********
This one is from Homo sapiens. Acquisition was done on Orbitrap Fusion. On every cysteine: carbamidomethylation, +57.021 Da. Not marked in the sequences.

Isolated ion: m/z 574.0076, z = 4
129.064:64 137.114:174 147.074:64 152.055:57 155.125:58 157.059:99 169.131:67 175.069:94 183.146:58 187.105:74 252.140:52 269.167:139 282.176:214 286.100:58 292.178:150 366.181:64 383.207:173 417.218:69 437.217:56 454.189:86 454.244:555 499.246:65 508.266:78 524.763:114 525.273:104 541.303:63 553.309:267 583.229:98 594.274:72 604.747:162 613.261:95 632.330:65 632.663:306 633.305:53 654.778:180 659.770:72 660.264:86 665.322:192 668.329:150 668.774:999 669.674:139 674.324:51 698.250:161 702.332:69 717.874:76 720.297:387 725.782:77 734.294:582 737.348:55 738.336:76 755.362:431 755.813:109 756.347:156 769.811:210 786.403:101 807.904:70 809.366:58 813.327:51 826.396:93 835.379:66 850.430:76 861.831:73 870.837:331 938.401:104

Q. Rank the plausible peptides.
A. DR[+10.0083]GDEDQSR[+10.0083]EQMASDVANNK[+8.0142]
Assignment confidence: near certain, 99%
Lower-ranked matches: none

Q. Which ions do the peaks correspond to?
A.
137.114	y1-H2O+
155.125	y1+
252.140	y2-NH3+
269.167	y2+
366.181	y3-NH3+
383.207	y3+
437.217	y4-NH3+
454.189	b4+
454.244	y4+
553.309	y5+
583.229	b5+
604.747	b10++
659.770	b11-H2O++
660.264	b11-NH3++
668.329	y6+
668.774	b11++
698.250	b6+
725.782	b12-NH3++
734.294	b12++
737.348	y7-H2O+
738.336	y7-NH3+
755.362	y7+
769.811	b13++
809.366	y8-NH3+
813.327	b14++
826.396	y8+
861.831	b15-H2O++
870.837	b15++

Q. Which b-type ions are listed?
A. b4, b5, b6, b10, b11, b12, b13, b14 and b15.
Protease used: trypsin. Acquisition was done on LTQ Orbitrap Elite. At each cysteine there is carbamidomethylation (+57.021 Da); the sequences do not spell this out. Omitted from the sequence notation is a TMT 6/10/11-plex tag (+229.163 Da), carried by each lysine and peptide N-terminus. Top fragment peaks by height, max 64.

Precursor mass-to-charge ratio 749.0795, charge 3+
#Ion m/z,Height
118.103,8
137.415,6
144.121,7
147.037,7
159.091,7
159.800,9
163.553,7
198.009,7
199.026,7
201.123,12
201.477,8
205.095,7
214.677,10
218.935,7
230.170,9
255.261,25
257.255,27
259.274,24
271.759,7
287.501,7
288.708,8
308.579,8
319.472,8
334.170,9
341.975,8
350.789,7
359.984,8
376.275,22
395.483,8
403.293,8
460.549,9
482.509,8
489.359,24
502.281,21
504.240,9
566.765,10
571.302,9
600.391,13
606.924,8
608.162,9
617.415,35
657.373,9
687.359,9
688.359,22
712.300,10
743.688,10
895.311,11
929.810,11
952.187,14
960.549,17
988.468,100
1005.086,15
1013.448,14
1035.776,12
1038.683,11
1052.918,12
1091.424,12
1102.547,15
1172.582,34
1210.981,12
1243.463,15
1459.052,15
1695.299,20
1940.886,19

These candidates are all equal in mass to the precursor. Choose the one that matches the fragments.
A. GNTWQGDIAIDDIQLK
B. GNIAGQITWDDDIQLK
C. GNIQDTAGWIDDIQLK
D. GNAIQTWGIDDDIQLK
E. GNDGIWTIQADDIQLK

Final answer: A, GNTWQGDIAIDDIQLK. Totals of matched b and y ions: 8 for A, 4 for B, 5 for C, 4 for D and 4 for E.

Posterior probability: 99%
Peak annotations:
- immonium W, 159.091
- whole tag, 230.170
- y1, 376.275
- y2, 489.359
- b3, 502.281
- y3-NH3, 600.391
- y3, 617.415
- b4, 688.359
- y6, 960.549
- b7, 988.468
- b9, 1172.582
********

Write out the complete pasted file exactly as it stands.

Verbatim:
This one is from Homo sapiens. Acquisition was done on Orbitrap Fusion. On every cysteine: carbamidomethylation, +57.021 Da. Not marked in the sequences.

Isolated ion: m/z 574.0076, z = 4
129.064:64 137.114:174 147.074:64 152.055:57 155.125:58 157.059:99 169.131:67 175.069:94 183.146:58 187.105:74 252.140:52 269.167:139 282.176:214 286.100:58 292.178:150 366.181:64 383.207:173 417.218:69 437.217:56 454.189:86 454.244:555 499.246:65 508.266:78 524.763:114 525.273:104 541.303:63 553.309:267 583.229:98 594.274:72 604.747:162 613.261:95 632.330:65 632.663:306 633.305:53 654.778:180 659.770:72 660.264:86 665.322:192 668.329:150 668.774:999 669.674:139 674.324:51 698.250:161 702.332:69 717.874:76 720.297:387 725.782:77 734.294:582 737.348:55 738.336:76 755.362:431 755.813:109 756.347:156 769.811:210 786.403:101 807.904:70 809.366:58 813.327:51 826.396:93 835.379:66 850.430:76 861.831:73 870.837:331 938.401:104

Q. Rank the plausible peptides.
A. DR[+10.0083]GDEDQSR[+10.0083]EQMASDVANNK[+8.0142]
Assignment confidence: near certain, 99%
Lower-ranked matches: none

Q. Which ions do the peaks correspond to?
A.
137.114	y1-H2O+
155.125	y1+
252.140	y2-NH3+
269.167	y2+
366.181	y3-NH3+
383.207	y3+
437.217	y4-NH3+
454.189	b4+
454.244	y4+
553.309	y5+
583.229	b5+
604.747	b10++
659.770	b11-H2O++
660.264	b11-NH3++
668.329	y6+
668.774	b11++
698.250	b6+
725.782	b12-NH3++
734.294	b12++
737.348	y7-H2O+
738.336	y7-NH3+
755.362	y7+
769.811	b13++
809.366	y8-NH3+
813.327	b14++
826.396	y8+
861.831	b15-H2O++
870.837	b15++

Q. Which b-type ions are listed?
A. b4, b5, b6, b10, b11, b12, b13, b14 and b15.
Protease used: trypsin. Acquisition was done on LTQ Orbitrap Elite. At each cysteine there is carbamidomethylation (+57.021 Da); the sequences do not spell this out. Omitted from the sequence notation is a TMT 6/10/11-plex tag (+229.163 Da), carried by each lysine and peptide N-terminus. Top fragment peaks by height, max 64.

Precursor mass-to-charge ratio 749.0795, charge 3+
#Ion m/z,Height
118.103,8
137.415,6
144.121,7
147.037,7
159.091,7
159.800,9
163.553,7
198.009,7
199.026,7
201.123,12
201.477,8
205.095,7
214.677,10
218.935,7
230.170,9
255.261,25
257.255,27
259.274,24
271.759,7
287.501,7
288.708,8
308.579,8
319.472,8
334.170,9
341.975,8
350.789,7
359.984,8
376.275,22
395.483,8
403.293,8
460.549,9
482.509,8
489.359,24
502.281,21
504.240,9
566.765,10
571.302,9
600.391,13
606.924,8
608.162,9
617.415,35
657.373,9
687.359,9
688.359,22
712.300,10
743.688,10
895.311,11
929.810,11
952.187,14
960.549,17
988.468,100
1005.086,15
1013.448,14
1035.776,12
1038.683,11
1052.918,12
1091.424,12
1102.547,15
1172.582,34
1210.981,12
1243.463,15
1459.052,15
1695.299,20
1940.886,19

These candidates are all equal in mass to the precursor. Choose the one that matches the fragments.
A. GNTWQGDIAIDDIQLK
B. GNIAGQITWDDDIQLK
C. GNIQDTAGWIDDIQLK
D. GNAIQTWGIDDDIQLK
E. GNDGIWTIQADDIQLK

Final answer: A, GNTWQGDIAIDDIQLK. Totals of matched b and y ions: 8 for A, 4 for B, 5 for C, 4 for D and 4 for E.

Posterior probability: 99%
Peak annotations:
- immonium W, 159.091
- whole tag, 230.170
- y1, 376.275
- y2, 489.359
- b3, 502.281
- y3-NH3, 600.391
- y3, 617.415
- b4, 688.359
- y6, 960.549
- b7, 988.468
- b9, 1172.582